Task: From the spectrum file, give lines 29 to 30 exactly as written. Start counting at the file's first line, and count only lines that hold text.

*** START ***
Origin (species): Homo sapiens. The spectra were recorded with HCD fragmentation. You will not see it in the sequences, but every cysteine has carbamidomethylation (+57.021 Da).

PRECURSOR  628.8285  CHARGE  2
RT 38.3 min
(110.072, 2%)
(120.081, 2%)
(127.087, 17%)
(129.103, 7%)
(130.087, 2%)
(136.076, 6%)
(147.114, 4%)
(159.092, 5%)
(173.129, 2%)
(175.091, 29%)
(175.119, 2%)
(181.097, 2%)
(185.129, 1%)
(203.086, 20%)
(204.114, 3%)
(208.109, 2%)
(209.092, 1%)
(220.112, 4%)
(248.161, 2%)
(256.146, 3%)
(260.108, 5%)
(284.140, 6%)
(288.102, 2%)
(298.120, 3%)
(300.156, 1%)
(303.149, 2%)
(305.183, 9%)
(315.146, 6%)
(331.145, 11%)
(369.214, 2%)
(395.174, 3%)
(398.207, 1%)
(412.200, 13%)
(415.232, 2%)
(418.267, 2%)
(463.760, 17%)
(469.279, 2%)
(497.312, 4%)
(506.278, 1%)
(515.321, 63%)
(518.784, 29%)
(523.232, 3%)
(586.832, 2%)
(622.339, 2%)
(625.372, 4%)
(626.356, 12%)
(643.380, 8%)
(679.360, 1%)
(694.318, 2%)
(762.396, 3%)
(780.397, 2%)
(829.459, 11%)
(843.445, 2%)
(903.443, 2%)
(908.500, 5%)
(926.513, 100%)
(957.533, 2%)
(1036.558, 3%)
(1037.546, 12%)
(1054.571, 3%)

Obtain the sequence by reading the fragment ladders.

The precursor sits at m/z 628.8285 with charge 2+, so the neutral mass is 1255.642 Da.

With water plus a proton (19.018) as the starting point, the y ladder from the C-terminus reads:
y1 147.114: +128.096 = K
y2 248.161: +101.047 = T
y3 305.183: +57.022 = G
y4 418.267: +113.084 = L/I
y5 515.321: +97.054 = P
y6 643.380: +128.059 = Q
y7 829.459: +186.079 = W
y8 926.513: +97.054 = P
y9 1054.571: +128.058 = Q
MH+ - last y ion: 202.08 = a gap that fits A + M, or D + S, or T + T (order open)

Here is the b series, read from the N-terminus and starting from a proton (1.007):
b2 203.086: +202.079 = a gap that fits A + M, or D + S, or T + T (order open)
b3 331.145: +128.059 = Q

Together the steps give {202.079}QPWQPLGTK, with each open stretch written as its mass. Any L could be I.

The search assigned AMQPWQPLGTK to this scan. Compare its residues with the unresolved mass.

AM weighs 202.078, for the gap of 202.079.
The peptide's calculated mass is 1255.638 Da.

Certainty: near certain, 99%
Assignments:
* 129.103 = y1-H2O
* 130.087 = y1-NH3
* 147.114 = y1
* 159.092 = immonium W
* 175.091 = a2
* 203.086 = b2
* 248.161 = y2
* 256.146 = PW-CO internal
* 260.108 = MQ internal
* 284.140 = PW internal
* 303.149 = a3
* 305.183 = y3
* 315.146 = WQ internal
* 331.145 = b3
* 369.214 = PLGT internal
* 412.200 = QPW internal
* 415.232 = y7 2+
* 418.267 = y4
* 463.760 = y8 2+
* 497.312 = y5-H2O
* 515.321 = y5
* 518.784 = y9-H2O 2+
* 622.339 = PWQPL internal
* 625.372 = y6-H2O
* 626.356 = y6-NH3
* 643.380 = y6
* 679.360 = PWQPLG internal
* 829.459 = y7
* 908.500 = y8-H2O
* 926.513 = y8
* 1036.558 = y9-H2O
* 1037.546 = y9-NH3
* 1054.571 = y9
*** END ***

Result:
(303.149, 2%)
(305.183, 9%)